Corinne Callen and Gulf of Michigan
From our reviewer Nathan Halpern, a sum-up of Corinne Callen & Gulf of Michigan at the Delancey last week. The October 21st performance was a part of CMJ’s week of musical mayhem.
Corinne Callen made a special CMJ appearance Wednesday night at the Delancey, moonlighting from NYC pop-punk mavens “Le Mood,” with whom she normally appears. With her sweet country-pop style, sunny blond tresses, and laid back stage presence, Callen evoked the specter of the lovelorn singer-songwriters who populated Los Angeles in the 1970s. Her lovely vocal lines drew on classic melodic tropes that proved none the worse for wear in her capable hands. While she didn’t quite transform the Delancey into the Troubador, she still delivered a poignant taste of sun-bleached wistfulness to the Lower East Side this night. (Listen on her MySpace.)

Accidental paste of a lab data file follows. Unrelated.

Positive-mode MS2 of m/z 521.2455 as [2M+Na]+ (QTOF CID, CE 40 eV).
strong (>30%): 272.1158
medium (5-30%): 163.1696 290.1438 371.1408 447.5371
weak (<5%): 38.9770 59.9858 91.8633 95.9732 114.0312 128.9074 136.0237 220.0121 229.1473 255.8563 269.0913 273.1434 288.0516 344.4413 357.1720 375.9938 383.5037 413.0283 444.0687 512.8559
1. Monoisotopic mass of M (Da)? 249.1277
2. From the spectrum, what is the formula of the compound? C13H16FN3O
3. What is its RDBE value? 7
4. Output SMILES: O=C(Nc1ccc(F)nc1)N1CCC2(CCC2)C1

Corinne was followed by the decidedly more raucous Gulf of Michigan. Since releasing their debut EP two years ago, this crew of southern transplants has drastically expanded its sound. The gnarled, masculine guitar-rock of yore remains, but has grown to incorporate elements of country and southern gothic. Lead singer JD Elliot played acoustic guitar and banjo, and sang in a gruff, burly voice, most assuredly inspired by Tom Waits. The presence of additional southern signifiers (electric upright bass and a bit of fiddle) further underscored their sonic return to the swamps. The convoluted acoustics of the room sometimes found the drums dwarfing the rest of the band. But on the softer numbers, The Gulf of Michigan displayed the great range of potential in their new sound. (Check out their MySpace.)